National Reverse Mortgage Lenders Association (NRMLA)

What Is the National Reverse Mortgage Lenders Association (NRMLA)?

The National Reverse Mortgage Lenders Association (NRMLA) is a professional organization that serves as an educational resource and policy advocate for members within the reverse mortgage industry. NRMLA created the Certified Reverse Mortgage Professional (CRMP) designation, which recognizes professionals who have achieved a required level of experience and training.

Key Takeaways

  • The National Reverse Mortgage Lenders Association (NRMLA) is a trade group serving loan originators, servicers, title companies, and other professionals affiliated with reverse mortgages.
  • The organization provides educational resources for consumers and professionals, which includes an electronic newsletter and its flagship Reverse Mortgage magazine.
  • NRMLA created the Certified Reverse Mortgage Professional (CRMP) designation for lending professionals and other industry professionals with a minimum level of experience and continuing education credits.

How NRMLA Works

NRMLA was founded in 1997 with the goal of providing “an educational resource, policy advocate and public affairs center” for lenders and other professionals who work with reverse mortgages.

Its members include lenders, reverse mortgage servicers, attorneys, title companies, and appraisal firms. The Washington, D.C.-based group claims more than 240 member companies, which originate and service more than 90% of all reverse mortgages insured by the Federal Housing Administration (FHA) and 100% of proprietary reverse mortgages (also known as jumbo reverse mortgages) in the United States.

NRMLA has several committees that are focused on specific issues within the reverse mortgage industry, including a Diversity, Equity, and Inclusion Committee, an Education Committee, an Ethics Committee, and a Risk and Compliance Committee.

Education

The association educates both consumers and practitioners, offering a variety of digital content on its website. These include a series of consumer guides aimed at borrowers and family members who are interested in learning how reverse mortgages work.

In addition, the trade group distributes a weekly electronic newsletter for industry professionals called Weekly Report. It also publishes Reverse Mortgage magazine, which is available in print and digital editions six times per year. The magazine covers a variety of management and marketing topics as well as industry trends and borrower profiles. The newsletter and magazine each have a circulation of roughly 2,500.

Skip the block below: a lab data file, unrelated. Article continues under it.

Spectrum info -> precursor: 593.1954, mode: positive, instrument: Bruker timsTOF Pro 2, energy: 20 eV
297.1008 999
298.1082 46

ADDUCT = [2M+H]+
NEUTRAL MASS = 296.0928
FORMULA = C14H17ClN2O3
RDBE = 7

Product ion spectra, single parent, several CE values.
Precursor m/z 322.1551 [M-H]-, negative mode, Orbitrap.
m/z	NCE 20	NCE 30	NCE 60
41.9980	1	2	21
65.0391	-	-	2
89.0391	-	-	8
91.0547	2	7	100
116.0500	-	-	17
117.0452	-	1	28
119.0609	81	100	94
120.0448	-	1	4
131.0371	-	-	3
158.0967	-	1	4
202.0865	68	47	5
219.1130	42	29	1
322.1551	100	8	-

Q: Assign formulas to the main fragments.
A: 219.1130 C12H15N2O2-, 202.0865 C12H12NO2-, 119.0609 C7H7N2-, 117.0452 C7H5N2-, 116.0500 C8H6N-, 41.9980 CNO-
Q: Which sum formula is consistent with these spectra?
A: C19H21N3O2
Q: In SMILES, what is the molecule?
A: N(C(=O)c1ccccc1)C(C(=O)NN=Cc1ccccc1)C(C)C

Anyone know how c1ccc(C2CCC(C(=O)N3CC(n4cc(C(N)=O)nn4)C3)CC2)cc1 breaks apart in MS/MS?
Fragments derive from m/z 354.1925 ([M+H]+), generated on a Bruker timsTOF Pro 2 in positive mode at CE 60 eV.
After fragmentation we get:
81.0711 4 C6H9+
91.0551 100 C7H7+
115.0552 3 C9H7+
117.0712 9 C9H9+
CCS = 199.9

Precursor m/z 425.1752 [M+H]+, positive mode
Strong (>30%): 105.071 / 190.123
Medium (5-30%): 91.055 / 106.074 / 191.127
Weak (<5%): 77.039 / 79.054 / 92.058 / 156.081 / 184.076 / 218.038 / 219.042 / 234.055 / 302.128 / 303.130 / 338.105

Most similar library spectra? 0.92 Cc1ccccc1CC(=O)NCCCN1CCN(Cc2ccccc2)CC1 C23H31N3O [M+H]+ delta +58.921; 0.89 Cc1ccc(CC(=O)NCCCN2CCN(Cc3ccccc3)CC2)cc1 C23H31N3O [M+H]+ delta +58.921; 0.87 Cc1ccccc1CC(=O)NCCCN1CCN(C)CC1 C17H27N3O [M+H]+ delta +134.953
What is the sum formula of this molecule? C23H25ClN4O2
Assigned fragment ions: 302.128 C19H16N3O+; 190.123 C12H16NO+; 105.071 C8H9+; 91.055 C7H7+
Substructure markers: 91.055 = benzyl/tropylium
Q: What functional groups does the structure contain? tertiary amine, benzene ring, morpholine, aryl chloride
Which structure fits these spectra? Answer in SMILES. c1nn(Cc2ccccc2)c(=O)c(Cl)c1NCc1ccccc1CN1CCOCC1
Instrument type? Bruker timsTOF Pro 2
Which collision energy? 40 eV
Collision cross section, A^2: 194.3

Professional Standards

Aside from the association’s role as an educator about reverse mortgages, it also aims to uphold the reputation of the industry by enforcing a Code of Ethics and Professional Responsibility. Members are required to sign a copy of this code of ethics when joining NRMLA or renewing their membership. Members can submit an ethics complaint against another member if they notice inappropriate behavior or questionable advertising, according to the group’s website.

NRMLA also provides continuing education opportunities for lenders and servicers and created the Certified Reverse Mortgage Professional (CRMP) designation to identify professionals with a minimum level of experience and industry education.

Public Policy

Another role of NRMLA is to advocate for government policies on behalf of its members. In addition to weighing in on potential federal bills and regulations, the association tracks legislation at the state level having to do with reverse mortgages.

Certified Reverse Mortgage Professional (CRMP)

NRMLA created the CRMP designation for lenders and other industry professionals with a minimum level of experience and education. According to the organization, “individuals who earn the CRMP have demonstrated their knowledge and competency in reverse mortgage lending and are dedicated to upholding high standards of ethical and professional practices.”

The requirements for obtaining the CRMP credential include:

  • Having at least three years of experience in reverse mortgage loan origination or have personally closed at least 50 reverse mortgages
  • Having at least three years of experience in underwriting, processing, operations, training, title and closing services, appraising, counseling, wholesale sales, or loan servicing if they do not originate loans